Democratic presidential candidate John Kerry is now considered to be in a close race with Republican President George Bush. A victory would give a badly needed boost to a party facing an uncertain future. While the United States is quite evenly divided between the two parties, Democrats have been losing members, while Republicans have not. They have benefited from a well financed, cohesive conservative movement.
What to do? Some affluent, concerned Democrats got together and decided to raise money in a different way. Banned by campaign finance laws from contributing directly to the political parties, they seized on an obscure provision of the tax code, known as 527, to raise funds independently of party.
An article in the Sunday New York Times magazine reports that by election time in early November, financier George Soros and others will have contributed some $150 million to groups outside the Democratic Party though in general support of it.
Yet this very success which could lead to a Democratic victory this year might end up damaging the party in the future, says the New York Times. Rich individuals backing a particular cause could wrest control from the Democratic Party and perhaps replace it altogether.
But how distant are they from the Democratic Party as required by law? Maybe closer than they admit, says James Reichley, author of a classic account of American political parties, "The Life of the Parties."
"These outside groups are not supposed to coordinate with the parties or with the candidates, but I'm sure there will be or may already be a good deal of winking at that, which introduces a new level of cynicism into the system."
Fred Wertheimer, president of Democracy21, a group promoting campaign finance reform, has accused some 527 groups of cooperating with the Democrats; they, in turn, deny it. What do you expect? asks Larry Sabato, director of the Center for Politics at the University of Virginia. Each successive campaign finance law passed by the U.S. Congress is meant to reduce the role of money in politics. But it never works:
"The campaign finance reformers do not seem to be able to learn the basic message of all of American history in campaign finance. You cannot eliminate money from the system. If you shut off one avenue, that money will find another avenue. It will ever be thus. It is neither good nor bad. It just is. It is American reality."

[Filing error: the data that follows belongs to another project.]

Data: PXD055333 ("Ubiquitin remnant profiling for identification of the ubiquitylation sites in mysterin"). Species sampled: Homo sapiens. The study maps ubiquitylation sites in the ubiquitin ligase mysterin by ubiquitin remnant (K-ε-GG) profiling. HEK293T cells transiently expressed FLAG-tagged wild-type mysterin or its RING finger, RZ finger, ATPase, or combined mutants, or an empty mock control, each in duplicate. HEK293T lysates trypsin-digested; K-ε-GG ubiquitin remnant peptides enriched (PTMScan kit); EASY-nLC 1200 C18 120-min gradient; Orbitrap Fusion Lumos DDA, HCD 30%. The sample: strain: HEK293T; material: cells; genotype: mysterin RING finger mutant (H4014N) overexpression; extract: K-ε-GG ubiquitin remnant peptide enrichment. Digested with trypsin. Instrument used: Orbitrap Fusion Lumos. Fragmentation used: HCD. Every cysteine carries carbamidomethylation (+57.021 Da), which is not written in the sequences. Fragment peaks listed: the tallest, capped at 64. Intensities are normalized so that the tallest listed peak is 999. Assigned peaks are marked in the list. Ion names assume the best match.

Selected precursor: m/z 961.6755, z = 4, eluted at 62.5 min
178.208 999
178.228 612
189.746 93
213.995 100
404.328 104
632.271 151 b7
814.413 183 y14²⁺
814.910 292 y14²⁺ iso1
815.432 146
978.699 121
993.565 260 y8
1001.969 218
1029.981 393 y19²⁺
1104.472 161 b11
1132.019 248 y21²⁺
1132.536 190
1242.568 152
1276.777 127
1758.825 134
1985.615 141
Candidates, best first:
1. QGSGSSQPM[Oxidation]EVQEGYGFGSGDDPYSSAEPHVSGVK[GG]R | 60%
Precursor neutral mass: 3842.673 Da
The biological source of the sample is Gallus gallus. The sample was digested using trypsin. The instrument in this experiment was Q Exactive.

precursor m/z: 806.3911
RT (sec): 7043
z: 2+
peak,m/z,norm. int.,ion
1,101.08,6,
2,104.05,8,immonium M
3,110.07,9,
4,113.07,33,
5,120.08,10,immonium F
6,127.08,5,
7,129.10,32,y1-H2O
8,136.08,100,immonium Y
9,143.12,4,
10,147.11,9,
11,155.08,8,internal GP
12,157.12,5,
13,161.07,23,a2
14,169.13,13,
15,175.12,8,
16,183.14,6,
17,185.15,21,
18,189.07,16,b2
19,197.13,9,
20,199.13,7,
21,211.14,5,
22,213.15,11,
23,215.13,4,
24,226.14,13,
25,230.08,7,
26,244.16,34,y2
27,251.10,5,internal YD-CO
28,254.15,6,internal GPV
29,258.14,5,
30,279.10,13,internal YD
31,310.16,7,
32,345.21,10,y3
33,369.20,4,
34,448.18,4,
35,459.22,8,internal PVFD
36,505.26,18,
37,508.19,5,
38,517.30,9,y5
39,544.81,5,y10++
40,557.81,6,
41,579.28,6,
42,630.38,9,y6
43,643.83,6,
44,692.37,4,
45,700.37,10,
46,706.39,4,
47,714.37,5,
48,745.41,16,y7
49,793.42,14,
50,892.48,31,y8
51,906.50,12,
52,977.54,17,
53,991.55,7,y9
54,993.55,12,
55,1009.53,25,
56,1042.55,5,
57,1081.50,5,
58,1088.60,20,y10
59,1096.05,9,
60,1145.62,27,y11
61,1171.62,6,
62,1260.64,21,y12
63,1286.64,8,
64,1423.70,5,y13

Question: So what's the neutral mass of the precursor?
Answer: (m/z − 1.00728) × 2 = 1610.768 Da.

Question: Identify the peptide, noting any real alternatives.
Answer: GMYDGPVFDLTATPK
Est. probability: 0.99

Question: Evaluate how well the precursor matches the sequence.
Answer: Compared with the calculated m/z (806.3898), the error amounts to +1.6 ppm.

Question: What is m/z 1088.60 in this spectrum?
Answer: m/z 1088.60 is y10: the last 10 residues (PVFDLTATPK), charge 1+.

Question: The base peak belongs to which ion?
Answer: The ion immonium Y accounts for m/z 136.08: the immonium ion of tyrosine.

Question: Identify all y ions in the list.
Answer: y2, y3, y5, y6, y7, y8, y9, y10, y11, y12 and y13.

Mr. Reichley says that the 527 fund raising adds to political polarization because individuals, unlike parties, do not have to compromise. George Soros says his main intention is to defeat President Bush whom he considers a menace to America. Who knows what Mr. Soros' next campaign will be? He may not know himself.
Mr. Soros and other political investors are cool to Democratic candidate Kerry, says New York Times author Matt Bai: "The way they look at it, centrist Democrats spent a decade appeasing Republicans, while the right consolidated its occupation of American government. The donors see themselves as the emerging liberal resistance, champions of activist government at home and multilateral cooperation abroad."
They are powerful, to be sure, says Mr. Sabato. But they are rivaled by Republican donors who are not relying much on 527 but contributing heavily to state parties that have fewer restrictions on what they can spend. Whatever the case, he says, money will out:
"If they were not giving to the 527's now, they were giving to the parties. And if they were not doing that, they were funding independent committees. And if they were not doing that, they were funding individual presidential, senate and house campaigns. So nothing has changed and nothing ever will change except for the packaging."
Nor has there been that much political change, contends James Reichley. He thinks the two political parties are in some ways stronger than ever:
"The party lines are more strictly maintained in Congress. The Republican Party is becoming a more distinctly conservative party, and the Democratic Party a more thoroughly liberal party. It gives the voters some opportunity to really judge between the parties."
That makes the parties more ideological, says Mr. Reichley, but also more attractive to those who take issues seriously.